#indiechallenge – Plus One (Sarah L. Young)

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The blurb

Junior year is hard for everyone, but especially for Lexi—and in about nine months, it’s going to get a lot harder. She doesn’t know what to do, how to do it, or who the father is.

Lost and afraid, she calls the only person she can think of for support: her ex-girlfriend Emily, who recently dumped her. But if Emily isn’t willing to help, then Lexi is afraid she’ll be facing this all alone…

The author

Sarah L. Young is studying at Wellesley College and is originally from Syracuse, New York.

The publisher

Less Than Three Press specialises in LGBTQ romance, and produces both print and e-book editions.

The bookshop

I downloaded this from Kobo.

The bingo card

Plus One could count towards: ‘Genre fiction’; ‘an author from another country’; ‘a new to you press’ (I’d heard of Less Than Three, but never read anything published by them, to my knowledge); ‘a debut’; ‘kids or YA’; ‘marginalised people’; or ‘LGBTQIA’.

My thoughts

This one was sold to me as ‘bi teen girl gets pregnant when she and her girlfriend split up, but only has her ex-girlfriend to turn to when she gets thrown out of her home’. Which immediately appealed to me in a nostalgic, school library, kind of a way. (If only Section 28 hadn’t been in force at the time. There were plenty of books about teen pregnancy in the school library, but none of them involved anybody being anything other than straight.)

And that was a pretty good summary. The problem was, there wasn’t much more to the book than that. Lexi is pregnant. Emily tells her that it’s going to ruin her life. Lexi’s mother throws her out. Emily takes her in. A deus ex machina in the form of the principled Christian father of a friend solves the money problem. There was very little in terms of character development, and such as there was felt forced. (For example, I really wasn’t convinced by the eventual resolution of the relationship storyline, and wasn’t reassured that any of the problems that had led to the initial break-up had been solved.) When I reached the end of the e-book and discovered that this had been written as a NaNoWriMo effort when the author was fifteen, my rather uncharitable thought was that this explained a lot.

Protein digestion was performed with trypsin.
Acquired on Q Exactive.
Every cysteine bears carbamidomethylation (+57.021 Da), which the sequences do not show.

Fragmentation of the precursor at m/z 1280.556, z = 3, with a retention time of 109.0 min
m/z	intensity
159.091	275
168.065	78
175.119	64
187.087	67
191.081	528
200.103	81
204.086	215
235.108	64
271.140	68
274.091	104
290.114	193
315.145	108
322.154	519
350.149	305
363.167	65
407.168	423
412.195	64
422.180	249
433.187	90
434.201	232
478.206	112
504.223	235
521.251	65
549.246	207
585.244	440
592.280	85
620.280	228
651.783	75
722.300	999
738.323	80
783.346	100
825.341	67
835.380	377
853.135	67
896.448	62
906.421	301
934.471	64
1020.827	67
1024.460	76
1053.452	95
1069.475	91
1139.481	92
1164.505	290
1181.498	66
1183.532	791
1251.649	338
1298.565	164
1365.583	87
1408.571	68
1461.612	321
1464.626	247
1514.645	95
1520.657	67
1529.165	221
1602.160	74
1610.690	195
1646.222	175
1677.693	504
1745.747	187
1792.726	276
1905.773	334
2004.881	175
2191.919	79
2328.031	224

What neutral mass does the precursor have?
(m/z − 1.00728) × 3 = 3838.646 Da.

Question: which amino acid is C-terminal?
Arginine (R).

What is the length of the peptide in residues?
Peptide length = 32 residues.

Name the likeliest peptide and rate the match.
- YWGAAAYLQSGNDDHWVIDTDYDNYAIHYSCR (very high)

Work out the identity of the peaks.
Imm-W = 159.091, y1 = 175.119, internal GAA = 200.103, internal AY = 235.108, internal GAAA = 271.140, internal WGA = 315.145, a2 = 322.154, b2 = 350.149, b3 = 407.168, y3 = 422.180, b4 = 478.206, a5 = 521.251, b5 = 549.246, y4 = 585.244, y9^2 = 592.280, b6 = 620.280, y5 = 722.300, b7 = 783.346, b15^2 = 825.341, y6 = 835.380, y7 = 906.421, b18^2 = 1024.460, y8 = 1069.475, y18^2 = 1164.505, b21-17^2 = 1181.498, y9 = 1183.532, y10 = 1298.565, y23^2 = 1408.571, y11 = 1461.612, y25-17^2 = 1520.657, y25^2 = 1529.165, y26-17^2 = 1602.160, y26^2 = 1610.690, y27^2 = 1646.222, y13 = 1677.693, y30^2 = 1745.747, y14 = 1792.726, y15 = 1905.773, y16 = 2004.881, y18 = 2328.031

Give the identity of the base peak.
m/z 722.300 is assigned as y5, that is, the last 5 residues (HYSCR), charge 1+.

There was a lot of infodumping about abortion options, and, later, what Lexi could expect in terms of physical symptoms of pregnancy. This was all very laudable, particularly given the patchy provision of sex education in the USA, but rather reminded me of the way that The Archers began as a way to distribute news of agricultural developments to farmers. And the prose was very clumsy. Too much showing, not telling, action, and too much telling, not showing, about emotions and relationships. Although this may just be a YA thing: this is the second one in a row where I’ve really not been convinced by any of the characters and have found the prose dull. I can’t help feeling that our young adults deserve better…

#indiechallenge – Sea of Ink (Richard Weihe, translated by Jamie Bulloch)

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The blurb

A beautiful novella in 51 short chapters and 11 pictures about the life of Bada Shenren, one of the most influential Chinese painters of all times.

In 1626, Bada Shenren is born into the Chinese royal family. When the old Ming Dynasty crumbles, he becomes an artist, committed to capturing the essence of nature with a single brushstroke. Then the rulers of the new Qing dynasty discover his identity and Bada must feign madness to escape.

The author

Richard Weihe studied drama and philosophy in Zurich and Oxford. His poetic biographies of influential artists have earned him a wide readership. Sea of Ink, published in Switzerland in 2005, won the Prix des Auditeurs de la Radio Suisse Romande. In 2010 he published Ocean of Milk based on the life of the Indian-Hungarian painter Amrita Sher-Gil

The translator

Jamie Bulloch has worked as a professional translator from German since 2001. His works include books by Paulus Hochgatterer and Alissa Walser. Jamie has also translated Portrait of the Mother as a Young Woman by FC Delius and The Mussel Feast by Brigit Vanderbeke for Peirene.

The publisher

Peirene Press specialises in contemporary European novellas, commissioning translations and producing absolutely gorgeous paperbacks.